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The Democratic Strategist

Political Strategy for a Permanent Democratic Majority

Filling Out the Cabinet

We are getting close to the end of cabinet nominations for president-elected Obama. In a dual surprise (at least at the time they were first leaked), he’s picked Colorado Senator Ken Salazar to head Interior, and former Iowa Governor Tom Vilsack for USDA.
Some observers wonder why Salazar would want to go from being a senator to heading a “second-tier” Cabinet agency, but that may understate the importance of Interior to westerners. The department is, well, something of the regional landlord, and given Salazar’s background (particularly on water issues), it’s probably a good fit. There’s some initial handwringing in Democratic circles about yet another Senate seat coming open prematurely, but given the steady drift towards the Donkey Party by Colorado and the talent vacuum afflicting Republicans in that state (Tom Tancredo is their likeliest Senate candidate!), it shouldn’t be that big a problem.
Vilsack was a surprise if only because he had signaled some time ago that he was not under consideration for a post in the Obama administration. There will be some serious grumbling about Vilsack from the rapidly growing “foodie” movement, if only because of his background in the very lair of Demon Corn, Iowa. But with Tom Harkin standing athwart the Senate Agriculture Committee, the Obamaites may have figured it was better to get a prominent and famously wonky Iowan to fill the post, even if they do plan some sort of major changes at USDA. And the potential Ag Secretary that most speculators expected as of last week, John Salazar, was a no-go for obvious reasons.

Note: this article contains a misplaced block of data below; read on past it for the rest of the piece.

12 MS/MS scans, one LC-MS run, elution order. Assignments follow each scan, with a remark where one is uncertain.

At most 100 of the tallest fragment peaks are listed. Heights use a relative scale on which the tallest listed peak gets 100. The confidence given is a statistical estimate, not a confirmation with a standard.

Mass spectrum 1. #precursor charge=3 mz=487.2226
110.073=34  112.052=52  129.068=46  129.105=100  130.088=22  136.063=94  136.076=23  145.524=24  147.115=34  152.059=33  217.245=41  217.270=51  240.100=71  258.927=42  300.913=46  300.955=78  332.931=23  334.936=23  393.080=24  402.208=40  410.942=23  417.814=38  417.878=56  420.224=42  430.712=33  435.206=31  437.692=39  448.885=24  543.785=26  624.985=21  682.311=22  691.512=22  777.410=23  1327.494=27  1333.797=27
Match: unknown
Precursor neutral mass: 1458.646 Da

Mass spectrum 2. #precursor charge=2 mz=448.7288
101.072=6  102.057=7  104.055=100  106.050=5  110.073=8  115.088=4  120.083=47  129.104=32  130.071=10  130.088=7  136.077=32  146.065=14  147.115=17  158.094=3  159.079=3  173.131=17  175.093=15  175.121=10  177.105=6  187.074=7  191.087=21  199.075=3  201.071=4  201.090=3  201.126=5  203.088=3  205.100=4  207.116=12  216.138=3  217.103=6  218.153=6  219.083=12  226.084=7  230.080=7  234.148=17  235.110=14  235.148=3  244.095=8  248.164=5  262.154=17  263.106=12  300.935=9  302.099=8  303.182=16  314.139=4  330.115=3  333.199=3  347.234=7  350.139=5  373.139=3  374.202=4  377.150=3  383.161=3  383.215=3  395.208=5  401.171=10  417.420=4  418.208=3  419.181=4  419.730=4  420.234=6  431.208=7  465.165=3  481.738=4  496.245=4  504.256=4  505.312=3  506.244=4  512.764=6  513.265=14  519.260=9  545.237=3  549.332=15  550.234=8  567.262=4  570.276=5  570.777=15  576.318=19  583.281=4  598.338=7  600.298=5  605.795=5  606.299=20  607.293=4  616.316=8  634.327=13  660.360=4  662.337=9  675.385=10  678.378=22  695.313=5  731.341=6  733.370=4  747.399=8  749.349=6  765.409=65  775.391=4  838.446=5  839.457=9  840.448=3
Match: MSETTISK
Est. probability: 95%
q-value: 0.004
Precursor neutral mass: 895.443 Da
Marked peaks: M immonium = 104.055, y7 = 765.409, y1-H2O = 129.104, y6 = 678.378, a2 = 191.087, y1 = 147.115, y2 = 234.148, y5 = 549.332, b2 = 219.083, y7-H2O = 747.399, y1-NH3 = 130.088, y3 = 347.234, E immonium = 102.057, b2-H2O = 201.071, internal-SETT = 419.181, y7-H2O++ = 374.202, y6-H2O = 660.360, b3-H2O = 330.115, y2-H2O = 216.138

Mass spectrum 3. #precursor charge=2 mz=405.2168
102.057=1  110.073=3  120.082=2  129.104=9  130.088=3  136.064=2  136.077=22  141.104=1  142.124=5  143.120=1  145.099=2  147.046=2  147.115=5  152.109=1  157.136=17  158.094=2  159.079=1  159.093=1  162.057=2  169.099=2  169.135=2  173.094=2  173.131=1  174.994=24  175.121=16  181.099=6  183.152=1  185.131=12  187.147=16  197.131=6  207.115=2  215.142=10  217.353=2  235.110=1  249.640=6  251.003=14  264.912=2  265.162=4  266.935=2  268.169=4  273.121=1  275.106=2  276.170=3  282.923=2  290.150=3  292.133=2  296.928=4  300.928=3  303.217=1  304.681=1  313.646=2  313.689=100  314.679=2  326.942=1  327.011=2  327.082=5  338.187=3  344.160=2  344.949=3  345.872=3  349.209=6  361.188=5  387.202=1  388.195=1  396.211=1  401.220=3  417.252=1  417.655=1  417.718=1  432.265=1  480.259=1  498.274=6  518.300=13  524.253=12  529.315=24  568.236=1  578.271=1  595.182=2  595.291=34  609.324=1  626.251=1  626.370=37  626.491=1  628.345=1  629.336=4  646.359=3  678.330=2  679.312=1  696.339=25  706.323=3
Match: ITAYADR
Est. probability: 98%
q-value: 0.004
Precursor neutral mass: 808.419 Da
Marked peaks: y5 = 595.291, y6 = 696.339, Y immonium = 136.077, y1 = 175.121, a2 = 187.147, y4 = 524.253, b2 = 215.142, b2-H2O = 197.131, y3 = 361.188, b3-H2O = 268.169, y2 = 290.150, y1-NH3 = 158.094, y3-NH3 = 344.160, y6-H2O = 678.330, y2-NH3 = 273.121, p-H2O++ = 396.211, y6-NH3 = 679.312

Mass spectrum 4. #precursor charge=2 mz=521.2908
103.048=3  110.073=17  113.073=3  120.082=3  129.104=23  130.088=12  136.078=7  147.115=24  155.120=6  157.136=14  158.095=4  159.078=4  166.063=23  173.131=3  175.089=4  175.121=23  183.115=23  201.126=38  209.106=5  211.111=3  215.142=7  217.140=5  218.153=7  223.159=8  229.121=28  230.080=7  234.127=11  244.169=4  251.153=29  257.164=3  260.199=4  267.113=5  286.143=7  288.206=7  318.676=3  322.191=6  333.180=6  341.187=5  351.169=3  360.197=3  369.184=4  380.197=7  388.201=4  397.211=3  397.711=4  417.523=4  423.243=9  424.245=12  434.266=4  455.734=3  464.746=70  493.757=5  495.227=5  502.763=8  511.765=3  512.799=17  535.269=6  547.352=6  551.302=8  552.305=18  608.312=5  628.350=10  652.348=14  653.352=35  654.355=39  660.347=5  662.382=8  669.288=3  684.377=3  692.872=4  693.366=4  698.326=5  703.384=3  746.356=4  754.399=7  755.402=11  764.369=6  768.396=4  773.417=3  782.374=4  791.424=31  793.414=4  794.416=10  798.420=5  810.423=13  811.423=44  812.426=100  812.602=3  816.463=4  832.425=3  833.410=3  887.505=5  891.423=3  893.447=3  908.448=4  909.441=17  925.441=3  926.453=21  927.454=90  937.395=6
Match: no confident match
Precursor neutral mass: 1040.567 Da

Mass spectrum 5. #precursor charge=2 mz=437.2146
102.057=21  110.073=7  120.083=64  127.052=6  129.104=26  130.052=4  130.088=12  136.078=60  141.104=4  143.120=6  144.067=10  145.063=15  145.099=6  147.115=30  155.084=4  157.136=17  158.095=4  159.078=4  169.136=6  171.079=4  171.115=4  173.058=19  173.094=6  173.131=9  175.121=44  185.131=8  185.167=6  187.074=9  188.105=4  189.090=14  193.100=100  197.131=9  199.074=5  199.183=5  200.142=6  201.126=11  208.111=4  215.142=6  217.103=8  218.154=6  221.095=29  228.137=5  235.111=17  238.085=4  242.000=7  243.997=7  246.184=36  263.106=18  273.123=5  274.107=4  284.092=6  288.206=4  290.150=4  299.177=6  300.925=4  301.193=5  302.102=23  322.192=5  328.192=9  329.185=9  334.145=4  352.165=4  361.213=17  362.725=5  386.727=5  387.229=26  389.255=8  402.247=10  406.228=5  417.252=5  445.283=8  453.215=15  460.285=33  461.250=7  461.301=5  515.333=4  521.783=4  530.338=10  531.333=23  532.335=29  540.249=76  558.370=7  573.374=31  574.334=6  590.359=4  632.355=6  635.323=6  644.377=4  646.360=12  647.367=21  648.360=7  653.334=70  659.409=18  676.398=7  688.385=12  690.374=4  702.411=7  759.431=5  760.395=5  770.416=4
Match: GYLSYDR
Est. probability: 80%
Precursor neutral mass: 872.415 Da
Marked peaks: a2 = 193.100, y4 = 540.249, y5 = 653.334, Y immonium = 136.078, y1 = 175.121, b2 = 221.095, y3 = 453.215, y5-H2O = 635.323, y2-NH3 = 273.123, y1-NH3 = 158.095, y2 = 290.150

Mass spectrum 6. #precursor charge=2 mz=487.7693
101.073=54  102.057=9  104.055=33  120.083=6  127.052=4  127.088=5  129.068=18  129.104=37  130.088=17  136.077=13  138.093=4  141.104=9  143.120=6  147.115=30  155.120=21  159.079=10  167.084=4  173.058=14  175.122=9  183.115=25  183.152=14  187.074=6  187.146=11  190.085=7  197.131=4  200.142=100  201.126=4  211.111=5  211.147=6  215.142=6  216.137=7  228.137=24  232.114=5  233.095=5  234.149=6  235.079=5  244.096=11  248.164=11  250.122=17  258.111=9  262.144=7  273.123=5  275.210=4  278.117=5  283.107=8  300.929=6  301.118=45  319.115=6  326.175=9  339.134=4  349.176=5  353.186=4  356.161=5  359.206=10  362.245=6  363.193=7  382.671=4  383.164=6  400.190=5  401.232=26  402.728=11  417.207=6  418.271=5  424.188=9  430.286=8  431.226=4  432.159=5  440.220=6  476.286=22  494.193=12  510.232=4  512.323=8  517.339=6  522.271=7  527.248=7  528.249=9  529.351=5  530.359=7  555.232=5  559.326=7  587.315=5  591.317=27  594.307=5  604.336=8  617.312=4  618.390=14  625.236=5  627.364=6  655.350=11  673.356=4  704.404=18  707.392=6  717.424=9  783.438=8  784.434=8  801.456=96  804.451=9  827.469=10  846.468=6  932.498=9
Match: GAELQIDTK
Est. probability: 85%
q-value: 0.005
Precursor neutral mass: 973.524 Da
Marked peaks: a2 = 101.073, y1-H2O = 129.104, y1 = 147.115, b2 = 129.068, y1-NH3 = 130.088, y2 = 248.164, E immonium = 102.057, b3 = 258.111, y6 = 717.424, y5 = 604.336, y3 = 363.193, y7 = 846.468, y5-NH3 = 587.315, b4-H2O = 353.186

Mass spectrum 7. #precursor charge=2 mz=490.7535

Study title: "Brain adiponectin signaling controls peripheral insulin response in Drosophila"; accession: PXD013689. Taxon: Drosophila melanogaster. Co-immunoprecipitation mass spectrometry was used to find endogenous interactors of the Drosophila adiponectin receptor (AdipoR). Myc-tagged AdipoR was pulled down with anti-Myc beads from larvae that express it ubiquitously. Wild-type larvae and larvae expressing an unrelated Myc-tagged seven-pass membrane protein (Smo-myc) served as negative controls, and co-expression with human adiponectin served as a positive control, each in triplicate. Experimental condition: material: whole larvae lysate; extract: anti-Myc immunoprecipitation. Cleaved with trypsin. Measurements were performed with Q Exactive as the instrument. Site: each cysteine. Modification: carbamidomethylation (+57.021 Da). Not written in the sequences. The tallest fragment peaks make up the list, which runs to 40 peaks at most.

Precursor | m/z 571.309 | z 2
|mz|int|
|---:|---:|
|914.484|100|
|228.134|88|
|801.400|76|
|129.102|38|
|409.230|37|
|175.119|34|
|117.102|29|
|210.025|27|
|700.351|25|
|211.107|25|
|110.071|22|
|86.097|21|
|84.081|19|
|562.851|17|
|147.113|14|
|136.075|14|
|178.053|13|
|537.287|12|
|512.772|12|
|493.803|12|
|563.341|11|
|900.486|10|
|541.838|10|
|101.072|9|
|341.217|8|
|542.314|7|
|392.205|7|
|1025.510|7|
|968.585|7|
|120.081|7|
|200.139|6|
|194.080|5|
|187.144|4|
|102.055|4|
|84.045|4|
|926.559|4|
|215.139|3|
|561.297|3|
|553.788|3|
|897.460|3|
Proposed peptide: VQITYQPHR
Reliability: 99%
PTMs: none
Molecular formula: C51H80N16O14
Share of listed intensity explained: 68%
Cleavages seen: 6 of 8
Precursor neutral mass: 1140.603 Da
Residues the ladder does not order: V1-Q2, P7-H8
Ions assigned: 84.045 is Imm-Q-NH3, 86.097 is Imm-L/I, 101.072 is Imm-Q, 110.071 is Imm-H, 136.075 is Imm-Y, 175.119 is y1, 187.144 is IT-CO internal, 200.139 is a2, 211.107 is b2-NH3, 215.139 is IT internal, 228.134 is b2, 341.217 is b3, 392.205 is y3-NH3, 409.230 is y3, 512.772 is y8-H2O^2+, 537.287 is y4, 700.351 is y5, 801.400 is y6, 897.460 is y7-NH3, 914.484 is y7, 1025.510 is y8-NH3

In terms of the remaining major posts, there are now reports that California Rep. Xavier Becerra has taken himself out of the running for US Trade Representative on grounds that trade policy didn’t look to be a major Obama priority. Labor could go to any one of a number of labor-friendly wonks or pols, from David Bonior to Mary Beth Maxwell to Jennifer Granholm (from a diversity point of view, there does seem to be a relatively low number of women on board, though that’s not true at the White House staff/subcabinet levels).
But while you never know what will transpire when Obama’s nominations move to the next stage, so far there’s a grand total of one major appointee who looks to be in line for a difficult confirmation process in Congress: Attorney General-designee Eric Holder. And that’s simply because Republicans and some Democrats will enjoy the opportunity to work out some anti-Clinton tensions by rehashing the Mark Rich pardon.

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